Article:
Hi all, Rob Holden here
Well, amazingly the season has been and gone already. It arrives in a blur of excitement, hope and a certain trepidation and it passes in a blur of blue, and this year quite a windswept blur it was.
Our huge thanks go to Christine for all the hard work and enthusiasm she put into her time with us. Her knowledge and enjoyment of being a part of the large blue butterfly project was appreciated by the many hundreds of visitors to the hill and of course the 7,000 odd visits to this blog. Not to mention the team of staff and volunteers based on the hill. Christine has now moved on to another butterfly research project in another corner of the country but is still helping us by finishing off the data input and report writing – keep up the good work Christine!
We took down all the signs and information boards and rope etc. this week, which is always a sad moment, but we are comforted by the fact that so many people visited and saw the butterflies and enjoyed the stunning views from Collard Hill and the great array of downland flora.
In fact we had more visitors this year than any previous years. And crucially, I am pleased to say that the preliminary figures suggest it will have been another record-breaking year for the numbers of large blue butterflies. Thanks to the hours and hours put in by David Simcox, Sarah Meredith and Jeremy Thomas combing the hill for pin-sized blue-tinged white eggs we are in a position to provide a reliable guide to the butterfly numbers. Full details will be released later in the year but the omens are promising.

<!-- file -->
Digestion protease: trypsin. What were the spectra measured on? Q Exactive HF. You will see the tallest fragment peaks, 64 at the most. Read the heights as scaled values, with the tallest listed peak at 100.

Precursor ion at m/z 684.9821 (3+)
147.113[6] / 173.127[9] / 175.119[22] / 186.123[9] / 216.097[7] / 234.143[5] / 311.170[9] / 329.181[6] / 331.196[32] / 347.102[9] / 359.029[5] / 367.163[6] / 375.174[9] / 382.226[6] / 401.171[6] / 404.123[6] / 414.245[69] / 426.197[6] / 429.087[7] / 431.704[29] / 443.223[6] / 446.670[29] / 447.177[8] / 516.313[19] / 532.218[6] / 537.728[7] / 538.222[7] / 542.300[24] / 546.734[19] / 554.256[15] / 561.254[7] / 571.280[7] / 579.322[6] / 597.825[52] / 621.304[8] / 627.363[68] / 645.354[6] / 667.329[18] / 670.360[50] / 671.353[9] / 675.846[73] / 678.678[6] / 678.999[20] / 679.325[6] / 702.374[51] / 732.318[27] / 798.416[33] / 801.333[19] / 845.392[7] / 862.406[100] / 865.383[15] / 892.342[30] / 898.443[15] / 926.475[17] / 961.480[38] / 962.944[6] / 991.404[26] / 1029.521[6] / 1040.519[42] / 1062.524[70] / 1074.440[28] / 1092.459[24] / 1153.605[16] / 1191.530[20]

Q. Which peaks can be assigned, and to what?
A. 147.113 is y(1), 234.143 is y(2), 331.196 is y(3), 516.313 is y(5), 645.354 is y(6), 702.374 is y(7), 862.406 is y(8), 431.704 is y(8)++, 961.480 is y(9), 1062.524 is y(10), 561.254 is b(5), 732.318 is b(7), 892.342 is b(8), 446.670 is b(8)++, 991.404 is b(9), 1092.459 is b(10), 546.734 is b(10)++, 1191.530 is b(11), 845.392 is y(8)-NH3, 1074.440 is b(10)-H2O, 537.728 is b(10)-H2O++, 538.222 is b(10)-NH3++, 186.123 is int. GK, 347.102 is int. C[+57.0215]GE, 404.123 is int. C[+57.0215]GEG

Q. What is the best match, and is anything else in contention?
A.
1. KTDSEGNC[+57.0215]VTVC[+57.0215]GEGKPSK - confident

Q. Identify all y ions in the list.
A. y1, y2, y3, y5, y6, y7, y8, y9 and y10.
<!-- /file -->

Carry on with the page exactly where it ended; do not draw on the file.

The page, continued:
This potentially record-breaking flight season was , as many veterans of the hill this year can attest, in the face of decidedly mixed weather. Indeed, butterfly numbers have increased on Collard every year since 2005 despite periods of very bad weather most notably in 2007 and 2008. So Britain’s rarest butterfly is perhaps more resilient than it is sometimes given credit for.
Another first this year was the length of the flight season. It began we believe on 25 May – fully one week earlier than the previous earliest sighting at Collard, and then continued until last Sunday when one final butterfly was seen by David Simcox. This bumps the flight period up from the previous maximum of 33 days to 45 days.
We will continue to post details of our work on the hill over the coming months, and announce more news about egg and butterfly numbers when we have them, so do pop back to the blog from time to time.
To round off here are the last photos that have been sent in by visitor. Thanks to all who have taken the time to e-mail such fantastic images and share them with us all.